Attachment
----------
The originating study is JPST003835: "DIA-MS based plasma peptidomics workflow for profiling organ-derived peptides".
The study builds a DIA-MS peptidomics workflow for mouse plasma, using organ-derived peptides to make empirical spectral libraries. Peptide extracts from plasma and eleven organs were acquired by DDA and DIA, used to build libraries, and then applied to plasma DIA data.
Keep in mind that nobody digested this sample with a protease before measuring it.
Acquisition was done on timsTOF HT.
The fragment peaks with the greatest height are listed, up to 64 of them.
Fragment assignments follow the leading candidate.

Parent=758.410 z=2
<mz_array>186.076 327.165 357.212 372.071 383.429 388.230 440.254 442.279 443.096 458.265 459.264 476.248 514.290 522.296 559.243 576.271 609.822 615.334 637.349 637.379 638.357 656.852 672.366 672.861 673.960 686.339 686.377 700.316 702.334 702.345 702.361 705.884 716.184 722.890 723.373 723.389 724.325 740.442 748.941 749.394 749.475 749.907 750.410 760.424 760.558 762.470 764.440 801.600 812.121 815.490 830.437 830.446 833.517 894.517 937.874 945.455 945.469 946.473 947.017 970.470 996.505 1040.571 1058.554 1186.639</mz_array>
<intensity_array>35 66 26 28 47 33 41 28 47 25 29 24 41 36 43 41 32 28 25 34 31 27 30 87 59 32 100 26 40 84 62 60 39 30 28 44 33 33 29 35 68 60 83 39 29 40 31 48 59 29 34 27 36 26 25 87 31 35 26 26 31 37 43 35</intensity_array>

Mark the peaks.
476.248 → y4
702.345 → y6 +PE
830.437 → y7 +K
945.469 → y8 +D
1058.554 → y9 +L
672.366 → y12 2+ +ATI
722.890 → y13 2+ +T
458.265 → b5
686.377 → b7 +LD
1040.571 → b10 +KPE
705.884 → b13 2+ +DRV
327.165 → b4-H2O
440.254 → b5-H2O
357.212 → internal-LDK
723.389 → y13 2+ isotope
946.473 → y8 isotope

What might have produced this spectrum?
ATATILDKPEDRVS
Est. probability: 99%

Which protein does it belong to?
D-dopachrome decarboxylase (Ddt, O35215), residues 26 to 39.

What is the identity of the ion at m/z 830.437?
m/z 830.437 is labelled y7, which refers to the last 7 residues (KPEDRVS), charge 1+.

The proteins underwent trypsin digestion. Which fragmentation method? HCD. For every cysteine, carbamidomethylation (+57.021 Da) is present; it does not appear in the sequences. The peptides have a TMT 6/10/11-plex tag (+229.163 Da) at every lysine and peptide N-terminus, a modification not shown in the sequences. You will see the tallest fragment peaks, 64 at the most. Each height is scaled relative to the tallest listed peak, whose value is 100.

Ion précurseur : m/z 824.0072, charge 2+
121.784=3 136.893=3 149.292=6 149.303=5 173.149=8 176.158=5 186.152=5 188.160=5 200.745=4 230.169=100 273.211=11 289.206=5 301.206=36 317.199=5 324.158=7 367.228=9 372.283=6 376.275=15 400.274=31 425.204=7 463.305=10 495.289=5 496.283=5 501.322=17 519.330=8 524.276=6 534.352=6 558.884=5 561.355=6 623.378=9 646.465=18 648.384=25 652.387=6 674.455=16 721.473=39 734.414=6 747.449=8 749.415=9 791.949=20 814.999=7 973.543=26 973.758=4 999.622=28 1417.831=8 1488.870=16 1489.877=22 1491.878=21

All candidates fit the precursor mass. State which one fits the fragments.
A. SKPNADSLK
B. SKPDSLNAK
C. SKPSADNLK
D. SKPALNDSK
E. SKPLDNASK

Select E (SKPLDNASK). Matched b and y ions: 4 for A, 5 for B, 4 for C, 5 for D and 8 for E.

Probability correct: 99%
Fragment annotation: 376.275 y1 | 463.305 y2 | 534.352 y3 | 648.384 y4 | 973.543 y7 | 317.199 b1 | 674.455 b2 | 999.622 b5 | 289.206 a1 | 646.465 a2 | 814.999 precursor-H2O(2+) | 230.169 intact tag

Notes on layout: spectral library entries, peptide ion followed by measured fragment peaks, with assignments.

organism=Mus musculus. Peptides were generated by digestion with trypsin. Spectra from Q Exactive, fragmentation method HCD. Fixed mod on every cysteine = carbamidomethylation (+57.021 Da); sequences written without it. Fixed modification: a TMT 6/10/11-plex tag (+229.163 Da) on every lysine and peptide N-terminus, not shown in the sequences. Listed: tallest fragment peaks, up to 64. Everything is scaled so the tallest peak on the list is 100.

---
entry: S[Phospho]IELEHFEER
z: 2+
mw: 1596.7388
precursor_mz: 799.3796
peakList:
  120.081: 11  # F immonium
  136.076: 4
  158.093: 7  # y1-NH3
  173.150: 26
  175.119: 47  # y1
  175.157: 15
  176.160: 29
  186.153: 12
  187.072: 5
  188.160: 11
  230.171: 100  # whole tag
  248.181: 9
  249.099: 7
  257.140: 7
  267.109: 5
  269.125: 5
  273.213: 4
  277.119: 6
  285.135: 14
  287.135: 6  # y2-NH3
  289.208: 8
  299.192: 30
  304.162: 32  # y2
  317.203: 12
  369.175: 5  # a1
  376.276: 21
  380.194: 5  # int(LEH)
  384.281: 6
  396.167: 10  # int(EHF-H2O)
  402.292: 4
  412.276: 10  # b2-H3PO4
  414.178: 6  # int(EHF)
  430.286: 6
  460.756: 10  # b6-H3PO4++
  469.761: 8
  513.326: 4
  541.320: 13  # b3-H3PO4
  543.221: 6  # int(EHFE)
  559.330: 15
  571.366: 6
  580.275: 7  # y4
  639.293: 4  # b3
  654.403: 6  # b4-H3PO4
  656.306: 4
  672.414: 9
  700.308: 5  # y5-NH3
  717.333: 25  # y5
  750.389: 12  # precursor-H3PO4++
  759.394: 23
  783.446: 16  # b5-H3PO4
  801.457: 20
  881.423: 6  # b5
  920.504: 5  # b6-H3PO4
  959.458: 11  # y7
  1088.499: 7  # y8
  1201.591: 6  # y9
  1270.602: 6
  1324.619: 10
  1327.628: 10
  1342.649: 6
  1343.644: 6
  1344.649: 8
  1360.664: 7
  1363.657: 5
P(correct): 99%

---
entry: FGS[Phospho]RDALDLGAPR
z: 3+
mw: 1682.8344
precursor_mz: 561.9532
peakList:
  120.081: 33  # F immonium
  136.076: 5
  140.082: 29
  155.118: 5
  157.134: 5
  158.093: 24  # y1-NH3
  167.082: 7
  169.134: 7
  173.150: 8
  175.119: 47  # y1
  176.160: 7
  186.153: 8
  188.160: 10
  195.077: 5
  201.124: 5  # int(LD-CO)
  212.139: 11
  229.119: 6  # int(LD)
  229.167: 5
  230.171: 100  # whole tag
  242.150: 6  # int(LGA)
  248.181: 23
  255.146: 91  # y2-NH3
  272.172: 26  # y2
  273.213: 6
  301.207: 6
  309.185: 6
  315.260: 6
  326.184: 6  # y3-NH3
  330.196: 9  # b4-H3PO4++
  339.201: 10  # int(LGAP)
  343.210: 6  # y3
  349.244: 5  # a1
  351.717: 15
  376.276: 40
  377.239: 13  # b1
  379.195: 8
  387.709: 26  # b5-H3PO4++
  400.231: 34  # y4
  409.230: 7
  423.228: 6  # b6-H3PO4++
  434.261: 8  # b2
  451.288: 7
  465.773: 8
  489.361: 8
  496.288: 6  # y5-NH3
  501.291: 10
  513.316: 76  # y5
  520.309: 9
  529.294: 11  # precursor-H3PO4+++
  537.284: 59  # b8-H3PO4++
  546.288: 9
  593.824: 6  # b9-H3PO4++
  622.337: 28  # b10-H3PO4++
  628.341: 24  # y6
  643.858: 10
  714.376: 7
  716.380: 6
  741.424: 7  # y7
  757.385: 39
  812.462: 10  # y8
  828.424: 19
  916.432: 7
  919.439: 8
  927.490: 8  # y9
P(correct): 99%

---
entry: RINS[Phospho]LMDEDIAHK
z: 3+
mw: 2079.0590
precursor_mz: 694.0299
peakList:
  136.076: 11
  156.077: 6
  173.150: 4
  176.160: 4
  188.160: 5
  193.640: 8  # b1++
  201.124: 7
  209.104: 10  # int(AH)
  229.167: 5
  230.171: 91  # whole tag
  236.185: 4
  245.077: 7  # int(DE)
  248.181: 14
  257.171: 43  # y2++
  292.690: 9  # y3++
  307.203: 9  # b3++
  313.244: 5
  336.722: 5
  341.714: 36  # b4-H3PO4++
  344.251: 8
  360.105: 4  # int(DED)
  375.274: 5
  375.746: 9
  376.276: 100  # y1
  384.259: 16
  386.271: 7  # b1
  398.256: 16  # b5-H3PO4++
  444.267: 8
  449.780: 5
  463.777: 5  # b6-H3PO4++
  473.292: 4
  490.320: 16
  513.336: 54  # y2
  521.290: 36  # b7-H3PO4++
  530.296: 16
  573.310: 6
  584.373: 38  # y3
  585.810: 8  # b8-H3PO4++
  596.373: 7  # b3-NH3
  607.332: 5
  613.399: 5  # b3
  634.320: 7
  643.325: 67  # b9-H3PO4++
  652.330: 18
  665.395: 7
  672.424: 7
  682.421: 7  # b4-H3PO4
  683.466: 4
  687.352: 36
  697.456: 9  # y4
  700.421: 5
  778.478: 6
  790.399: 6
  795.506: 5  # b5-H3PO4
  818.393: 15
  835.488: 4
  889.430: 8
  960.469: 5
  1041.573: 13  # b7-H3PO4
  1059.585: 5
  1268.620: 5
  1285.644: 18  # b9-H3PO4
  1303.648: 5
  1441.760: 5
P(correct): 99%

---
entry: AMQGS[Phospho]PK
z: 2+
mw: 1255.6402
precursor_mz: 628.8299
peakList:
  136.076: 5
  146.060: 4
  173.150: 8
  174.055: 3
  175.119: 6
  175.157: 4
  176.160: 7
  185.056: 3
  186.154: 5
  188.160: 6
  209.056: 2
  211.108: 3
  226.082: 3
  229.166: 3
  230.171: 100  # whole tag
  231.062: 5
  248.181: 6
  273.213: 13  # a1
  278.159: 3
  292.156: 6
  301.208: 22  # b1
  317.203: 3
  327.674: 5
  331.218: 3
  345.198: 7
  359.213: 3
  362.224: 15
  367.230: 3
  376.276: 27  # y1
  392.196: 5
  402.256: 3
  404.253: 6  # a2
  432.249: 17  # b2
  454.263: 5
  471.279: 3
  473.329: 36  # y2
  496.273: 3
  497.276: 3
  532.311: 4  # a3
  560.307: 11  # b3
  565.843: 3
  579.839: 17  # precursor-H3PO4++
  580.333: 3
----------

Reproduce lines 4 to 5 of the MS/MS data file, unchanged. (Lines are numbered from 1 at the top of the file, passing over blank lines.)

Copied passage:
Acquisition was done on timsTOF HT.
The fragment peaks with the greatest height are listed, up to 64 of them.